This June marks the 50th anniversary of the Evian Accord, the agreement recognizing Algeria’s independence from France. Since Roman times, Algeria was home to a large Jewish community. During the French colonial period, Jews were granted French citizenship. After independence, however, Algeria denied citizenship to its Jewish population and most of the country’s 140,000 Jews left for France. By 2004, there were less than 100 Jews remaining in Algeria, and most of those fled during the civil war (1991-2002) when the Armed Islamic Group threatened to exterminate them.
I had an opportunity to visit Algeria in 2001. I traveled with an Ibadite Muslim friend who is from the M’Zab Valley, an oasis in the Sahara, about 500 km south of Algiers. The principal city of the M’Zab Valley is Ghardaia, which a French philosopher described as a “Cubist painting beautifully constructed” (maybe I am a bit more pedantic, but to me it looks like the video game Q*bert). There, I visited an old abandoned synagogue and the Jewish graveyard. As we are approaching the 50th anniversary of the Evian Accord, I thought I would share some photos and facts about the Jewish community of Ghardaia.
As best as we know, Jews arrived in Ghardaia in two waves. The city’s original Jews arrived in the 13th or 14th century, a few hundred years after the town was founded. The Jews were invited to the M’Zab to work as jewelers and smiths, professions traditionally avoided by the local Muslims. Legend tells of four families who came to the desert town from Djerba, an island off the coast of Tunisia. The Jews of Djerba trace their lineage back to Biblical times.
The second group arrived in the late 15th century. At the time, an extremist Muslim movement (possibly fueled by the failure of Islam in Spain) attacked and expelled Jewish communities in Morocco. Some Jews fled to Ghardaia. They joined the existing community, and over time, the two groups merged together.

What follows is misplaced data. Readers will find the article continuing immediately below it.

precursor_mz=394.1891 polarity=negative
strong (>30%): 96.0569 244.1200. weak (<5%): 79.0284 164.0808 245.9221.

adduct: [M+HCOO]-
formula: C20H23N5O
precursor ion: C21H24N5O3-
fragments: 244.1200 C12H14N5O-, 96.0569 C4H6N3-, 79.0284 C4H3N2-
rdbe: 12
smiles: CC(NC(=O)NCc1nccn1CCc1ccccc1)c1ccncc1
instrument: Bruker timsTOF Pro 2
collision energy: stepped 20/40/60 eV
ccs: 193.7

The Jews of Ghardaia lived in relative harmony with their neighbors until the mid-20th century. By then, Algeria was controlled by France, and the population of Ghardaia was divided between Ibadite Muslims (who originally settled the M’Zab Valley), Jews, and Sunni Muslims. When the war of independence began in 1954, the situation for the Jews of Algeria deteriorated, and by June 1962, all the Jews of Ghardaia had been forced to seek refuge abroad.
Just as this 800-year chapter of Jewish history was drawing to a close, two French anthropologists arrived on the scene, hoping to study genetic traits of the Jewish people there. Instead, they documented the final years and days of Ghardaia’s Jews. The anthropologists, Lloyd Cabot Briggs and Norina Lami Guede, wrote up their observations in an amazing (and obscure) paper called “No More Forever: A Saharan Jewish Town.” The paper begins: “This book is the record of a people who are gone.” Recalling their own departure, through newly established rebel checkpoints in the now independent Algeria, Briggs and Guede write:
The notebooks and pictures that we carried with us were the only coherent record that remained of a curiously distinctive way of life which had gone on for centuries and came suddenly to an end, leaving behind it only empty houses and an abandoned cemetery in the desert.